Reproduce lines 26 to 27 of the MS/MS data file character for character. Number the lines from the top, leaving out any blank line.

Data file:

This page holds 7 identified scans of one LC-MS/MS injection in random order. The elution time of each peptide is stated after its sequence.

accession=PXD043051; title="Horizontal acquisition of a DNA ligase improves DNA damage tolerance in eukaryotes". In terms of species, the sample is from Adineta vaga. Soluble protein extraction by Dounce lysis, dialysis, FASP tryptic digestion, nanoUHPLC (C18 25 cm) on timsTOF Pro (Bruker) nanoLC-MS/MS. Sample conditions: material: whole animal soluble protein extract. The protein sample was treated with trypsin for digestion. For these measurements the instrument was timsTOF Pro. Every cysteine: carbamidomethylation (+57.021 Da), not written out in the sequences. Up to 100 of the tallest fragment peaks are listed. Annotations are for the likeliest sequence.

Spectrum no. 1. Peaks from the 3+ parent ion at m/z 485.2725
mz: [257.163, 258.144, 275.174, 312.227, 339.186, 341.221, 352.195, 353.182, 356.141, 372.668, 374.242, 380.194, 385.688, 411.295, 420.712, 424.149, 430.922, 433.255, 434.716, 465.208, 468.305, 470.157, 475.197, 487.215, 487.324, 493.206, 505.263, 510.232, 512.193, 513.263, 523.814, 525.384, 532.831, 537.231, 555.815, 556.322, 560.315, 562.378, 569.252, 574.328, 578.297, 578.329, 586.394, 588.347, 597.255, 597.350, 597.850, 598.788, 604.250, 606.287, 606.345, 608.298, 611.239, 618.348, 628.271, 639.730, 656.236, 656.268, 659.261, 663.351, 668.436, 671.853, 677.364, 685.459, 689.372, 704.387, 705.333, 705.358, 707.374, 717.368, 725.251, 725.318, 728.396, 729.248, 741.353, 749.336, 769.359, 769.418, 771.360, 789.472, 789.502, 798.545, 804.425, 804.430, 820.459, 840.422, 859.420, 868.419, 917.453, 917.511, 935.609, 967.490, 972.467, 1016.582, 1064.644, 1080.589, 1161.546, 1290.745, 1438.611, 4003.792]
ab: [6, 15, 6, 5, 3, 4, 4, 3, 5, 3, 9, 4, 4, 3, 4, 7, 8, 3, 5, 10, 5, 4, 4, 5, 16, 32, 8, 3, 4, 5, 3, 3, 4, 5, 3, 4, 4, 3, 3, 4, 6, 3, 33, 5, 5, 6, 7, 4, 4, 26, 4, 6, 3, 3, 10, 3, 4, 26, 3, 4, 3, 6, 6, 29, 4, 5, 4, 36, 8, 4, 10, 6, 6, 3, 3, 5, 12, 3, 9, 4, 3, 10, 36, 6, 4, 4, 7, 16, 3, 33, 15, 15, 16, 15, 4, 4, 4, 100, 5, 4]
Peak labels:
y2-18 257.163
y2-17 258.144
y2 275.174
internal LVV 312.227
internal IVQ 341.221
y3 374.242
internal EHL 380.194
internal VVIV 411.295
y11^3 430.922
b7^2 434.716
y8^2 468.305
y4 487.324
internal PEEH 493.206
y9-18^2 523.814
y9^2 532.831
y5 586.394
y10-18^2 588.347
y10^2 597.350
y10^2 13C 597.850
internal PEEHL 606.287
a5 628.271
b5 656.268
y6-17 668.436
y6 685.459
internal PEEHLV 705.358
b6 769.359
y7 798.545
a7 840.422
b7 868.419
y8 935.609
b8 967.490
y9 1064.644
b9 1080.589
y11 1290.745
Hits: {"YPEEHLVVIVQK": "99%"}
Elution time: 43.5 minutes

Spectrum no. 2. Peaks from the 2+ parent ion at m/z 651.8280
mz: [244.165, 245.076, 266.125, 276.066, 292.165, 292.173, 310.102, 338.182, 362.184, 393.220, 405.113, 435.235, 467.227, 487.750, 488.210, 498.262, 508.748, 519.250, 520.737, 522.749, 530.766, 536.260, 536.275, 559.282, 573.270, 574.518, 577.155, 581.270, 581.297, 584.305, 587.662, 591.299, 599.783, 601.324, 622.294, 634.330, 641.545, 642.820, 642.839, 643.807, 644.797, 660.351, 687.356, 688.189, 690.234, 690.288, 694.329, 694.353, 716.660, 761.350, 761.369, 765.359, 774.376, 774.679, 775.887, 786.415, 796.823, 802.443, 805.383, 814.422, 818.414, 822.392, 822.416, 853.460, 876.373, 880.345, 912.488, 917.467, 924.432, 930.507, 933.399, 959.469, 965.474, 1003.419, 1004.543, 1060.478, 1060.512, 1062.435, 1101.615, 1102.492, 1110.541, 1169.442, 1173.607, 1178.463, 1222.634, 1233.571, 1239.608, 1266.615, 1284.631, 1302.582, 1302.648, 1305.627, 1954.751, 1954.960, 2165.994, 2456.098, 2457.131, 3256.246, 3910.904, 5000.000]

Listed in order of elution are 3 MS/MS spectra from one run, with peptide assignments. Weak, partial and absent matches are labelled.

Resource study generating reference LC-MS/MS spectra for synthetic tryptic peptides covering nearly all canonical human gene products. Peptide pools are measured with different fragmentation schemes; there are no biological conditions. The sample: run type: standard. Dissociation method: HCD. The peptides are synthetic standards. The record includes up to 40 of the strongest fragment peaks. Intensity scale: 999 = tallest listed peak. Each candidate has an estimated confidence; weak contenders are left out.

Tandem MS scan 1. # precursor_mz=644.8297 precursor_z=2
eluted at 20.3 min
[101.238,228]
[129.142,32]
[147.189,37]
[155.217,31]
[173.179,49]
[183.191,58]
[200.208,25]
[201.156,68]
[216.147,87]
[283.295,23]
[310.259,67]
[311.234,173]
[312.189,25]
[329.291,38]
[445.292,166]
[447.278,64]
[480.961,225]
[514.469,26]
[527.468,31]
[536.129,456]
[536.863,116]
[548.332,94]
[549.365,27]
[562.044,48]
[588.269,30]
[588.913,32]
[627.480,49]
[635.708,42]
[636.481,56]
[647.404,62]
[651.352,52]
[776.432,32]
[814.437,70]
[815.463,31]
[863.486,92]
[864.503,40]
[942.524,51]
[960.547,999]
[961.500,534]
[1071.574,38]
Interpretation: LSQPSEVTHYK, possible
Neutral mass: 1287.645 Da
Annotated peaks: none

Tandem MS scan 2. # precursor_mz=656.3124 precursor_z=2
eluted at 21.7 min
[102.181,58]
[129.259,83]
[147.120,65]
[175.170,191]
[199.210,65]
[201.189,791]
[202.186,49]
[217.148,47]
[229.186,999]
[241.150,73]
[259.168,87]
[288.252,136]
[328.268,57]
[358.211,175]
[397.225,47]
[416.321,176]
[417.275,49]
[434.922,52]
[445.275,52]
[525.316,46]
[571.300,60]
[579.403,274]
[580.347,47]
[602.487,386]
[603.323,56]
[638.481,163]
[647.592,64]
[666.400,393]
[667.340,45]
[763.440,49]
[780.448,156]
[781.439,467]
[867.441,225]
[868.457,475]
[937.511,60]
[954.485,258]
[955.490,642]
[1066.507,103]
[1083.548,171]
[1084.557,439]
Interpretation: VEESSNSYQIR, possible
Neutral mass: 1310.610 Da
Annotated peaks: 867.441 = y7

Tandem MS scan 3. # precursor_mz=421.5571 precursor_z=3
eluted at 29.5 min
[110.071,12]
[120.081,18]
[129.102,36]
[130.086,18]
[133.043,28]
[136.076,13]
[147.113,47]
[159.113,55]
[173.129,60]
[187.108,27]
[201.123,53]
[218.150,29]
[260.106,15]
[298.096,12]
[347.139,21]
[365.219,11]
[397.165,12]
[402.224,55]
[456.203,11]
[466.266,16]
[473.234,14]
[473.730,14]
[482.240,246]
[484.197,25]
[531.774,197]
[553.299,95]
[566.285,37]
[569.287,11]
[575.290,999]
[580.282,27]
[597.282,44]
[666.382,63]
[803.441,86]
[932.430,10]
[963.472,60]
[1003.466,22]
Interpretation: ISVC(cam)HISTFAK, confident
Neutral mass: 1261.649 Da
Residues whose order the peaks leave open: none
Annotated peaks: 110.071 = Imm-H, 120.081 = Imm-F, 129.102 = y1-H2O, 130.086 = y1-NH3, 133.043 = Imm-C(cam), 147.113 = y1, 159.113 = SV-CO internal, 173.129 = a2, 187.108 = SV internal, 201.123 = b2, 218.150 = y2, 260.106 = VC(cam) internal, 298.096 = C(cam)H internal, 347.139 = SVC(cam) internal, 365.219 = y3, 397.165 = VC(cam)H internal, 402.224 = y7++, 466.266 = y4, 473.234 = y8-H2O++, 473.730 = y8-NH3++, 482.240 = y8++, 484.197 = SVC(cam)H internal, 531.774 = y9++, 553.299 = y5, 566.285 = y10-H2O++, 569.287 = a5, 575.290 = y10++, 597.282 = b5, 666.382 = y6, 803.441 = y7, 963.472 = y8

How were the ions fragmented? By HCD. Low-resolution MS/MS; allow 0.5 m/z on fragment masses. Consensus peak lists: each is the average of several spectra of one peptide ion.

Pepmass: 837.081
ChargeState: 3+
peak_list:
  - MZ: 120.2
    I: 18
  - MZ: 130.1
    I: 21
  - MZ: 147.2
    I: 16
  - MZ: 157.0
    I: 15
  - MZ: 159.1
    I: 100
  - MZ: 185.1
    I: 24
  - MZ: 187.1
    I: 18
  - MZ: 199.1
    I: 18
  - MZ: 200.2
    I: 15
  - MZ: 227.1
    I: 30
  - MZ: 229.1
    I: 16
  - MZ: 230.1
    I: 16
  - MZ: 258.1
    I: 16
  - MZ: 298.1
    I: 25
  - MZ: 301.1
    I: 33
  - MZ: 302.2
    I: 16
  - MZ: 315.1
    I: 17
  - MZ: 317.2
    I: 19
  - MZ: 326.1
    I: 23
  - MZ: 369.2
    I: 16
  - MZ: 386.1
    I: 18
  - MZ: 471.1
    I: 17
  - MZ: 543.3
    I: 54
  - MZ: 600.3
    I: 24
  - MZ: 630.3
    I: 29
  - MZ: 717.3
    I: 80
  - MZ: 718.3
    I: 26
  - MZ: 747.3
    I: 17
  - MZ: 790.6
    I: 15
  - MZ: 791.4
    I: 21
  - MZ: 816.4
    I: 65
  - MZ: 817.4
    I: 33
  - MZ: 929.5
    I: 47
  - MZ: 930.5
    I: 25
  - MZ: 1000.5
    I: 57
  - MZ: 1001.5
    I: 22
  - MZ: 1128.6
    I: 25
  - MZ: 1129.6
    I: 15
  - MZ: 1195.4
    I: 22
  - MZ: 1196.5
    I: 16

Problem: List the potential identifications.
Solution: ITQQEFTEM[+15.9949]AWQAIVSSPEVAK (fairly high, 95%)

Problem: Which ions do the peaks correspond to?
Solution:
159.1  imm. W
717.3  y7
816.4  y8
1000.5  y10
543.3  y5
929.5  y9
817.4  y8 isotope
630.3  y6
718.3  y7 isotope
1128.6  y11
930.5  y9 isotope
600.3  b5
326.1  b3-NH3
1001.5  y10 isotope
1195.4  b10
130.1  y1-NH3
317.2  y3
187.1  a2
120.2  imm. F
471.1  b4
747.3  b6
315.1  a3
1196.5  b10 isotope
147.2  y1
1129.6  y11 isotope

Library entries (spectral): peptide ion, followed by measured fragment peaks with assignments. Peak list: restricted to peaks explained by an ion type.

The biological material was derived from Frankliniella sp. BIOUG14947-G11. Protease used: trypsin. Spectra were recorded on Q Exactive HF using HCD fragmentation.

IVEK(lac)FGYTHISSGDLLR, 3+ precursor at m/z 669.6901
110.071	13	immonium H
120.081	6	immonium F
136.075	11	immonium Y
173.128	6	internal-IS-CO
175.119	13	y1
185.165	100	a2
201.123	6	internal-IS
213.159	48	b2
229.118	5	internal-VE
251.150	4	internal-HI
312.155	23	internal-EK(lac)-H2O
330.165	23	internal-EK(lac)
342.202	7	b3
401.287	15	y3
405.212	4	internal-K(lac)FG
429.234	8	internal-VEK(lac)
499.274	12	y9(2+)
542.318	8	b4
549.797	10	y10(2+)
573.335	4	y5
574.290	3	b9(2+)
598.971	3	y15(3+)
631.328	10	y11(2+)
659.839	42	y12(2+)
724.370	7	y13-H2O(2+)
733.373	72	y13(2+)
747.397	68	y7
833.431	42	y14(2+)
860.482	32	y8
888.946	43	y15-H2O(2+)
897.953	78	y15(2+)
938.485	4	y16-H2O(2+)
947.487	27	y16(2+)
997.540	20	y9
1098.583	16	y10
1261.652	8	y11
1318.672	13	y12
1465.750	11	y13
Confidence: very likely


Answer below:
internal PEEHL 606.287
a5 628.271